Kufuor speaks on ex-gratia
Former President John Agyekum Kufuor has for the first time expressed his view on the presidential retirement package which has generated public outcry.
A source close to Mr. Kufuor told DAILY GUIDE that the former President was of the opinion that three cars would be enough for any retiring head of state, as against the six that the Chinery Hesse Committee recommended in the package.
The source noted further that it is former President Kufuor's desire that the $1 million seed money recommended for the establishment of a foundation be used for the institution of a professorial chair for research at one of the public universities.
It explained that the quantum of the emolument should not be viewed as a gift greedily put together for the former President, but rather as a resettlement package put in place to dignify the presidency of the Republic of Ghana, pointing out that after all, the former President used his private residence for his eight-year reign.
The source reminded Ghanaians that former President Kufuor had served the country for eight years, shuttling between his private home and office nearly every day without surcharging the state for it, adding that all those sacrifices were made out of Mr. Kufuor's strong desire to serve his country.
The Chinery Hesse Committee recommendation has caused public outrage such that former President Kufuor had been criticized over the contents of the report, with many contending that it was a deliberate ploy to further impoverish the state kitty.
The report, which was approved by the Ghanaian Parliament on 6th January 2009, included two residential facilities, six vehicles, overseas travels, medical and dental services, entertainment, non-taxable ex-gratia, establishment of a $1 million foundation, and other miscellaneous benefits.
The quality of the two accommodation facilities (one in Accra and another elsewhere), according to the report, should be of a standard befitting a retired Head of State who must be called upon to receive and entertain the network of dignitaries including Heads of State.
It said the standard of accommodation must be determined in consultation with State Protocol. The residences would not revert to the state in the event of the demise of the receiving former president.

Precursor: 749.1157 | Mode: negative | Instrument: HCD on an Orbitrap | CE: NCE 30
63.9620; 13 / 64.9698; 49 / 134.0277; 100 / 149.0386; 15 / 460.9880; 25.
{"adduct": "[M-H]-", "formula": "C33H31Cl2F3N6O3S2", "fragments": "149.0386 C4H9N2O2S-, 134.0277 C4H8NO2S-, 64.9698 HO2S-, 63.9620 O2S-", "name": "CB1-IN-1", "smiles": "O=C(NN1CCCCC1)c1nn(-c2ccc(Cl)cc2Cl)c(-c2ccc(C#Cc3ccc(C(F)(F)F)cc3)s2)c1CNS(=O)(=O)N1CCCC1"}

The former President is to get a fully equipped and furnished office, staffed with five professionals and adequate secretarial support within the nation's capital.
The committee further recommended six fully maintained comprehensively insured, fuelled and chauffeur-driven vehicles.
The vehicles should be three saloon cars, two cross country vehicles and one all-purpose vehicle.
Travel in congested traffic should be facilitated appropriately with police escort, bearing in mind security considerations.
A former President who has served two consecutive terms should be entitled to a period of 60 days overseas travels taking into account the longevity of service and accompanying stress given the demands of the office.
There is also an equivalent to 12 months consolidated salary for each full year of service or pro-rata. Where the President has served for a second consecutive term, an additional nontaxable resettlement grant of 6 months of consolidated salary for each full year of service, or pro-rata prepaid with nontaxable ex-gratia of 12months of consolidated salary for each year served.
Other miscellaneous benefits cover medical and dental services, adequate 24hour security service should be provided at all times, entitlement to Ghana diplomatic passport and diplomatic courtesies for former President and spouse, plus adequate entertainment provision by state protocol.
But sources close to President Kufuor say there is no such desire to milk the country dry, but rather, the proposal only seeks to restore dignity to the presidency.
For instance, former Deputy Information Minister, Frank Agyekum, said the package is meant to guarantee comfortable living conditions for ex-presidents after they have left office so as to discourage them from wanting to hang onto power and loot national treasure.
He said when Presidents feel their post-presidency life will be bleak; they are tempted to hang onto power.
Austin Gamey, a consultant to the Chinery Hesse Committee on emolument for former Presidents, said Parliament is to blame for the commotion that has greeted the announcement of the proposed package.
He told Citi FM that the final figures acquired were based on the prevailing economic conditions of the country two years ago, adding that the nation at the time could afford the proposed ex-gratia award.
According to him, it was up to Parliament to have taken into consideration the current economic conditions before giving its approval or otherwise.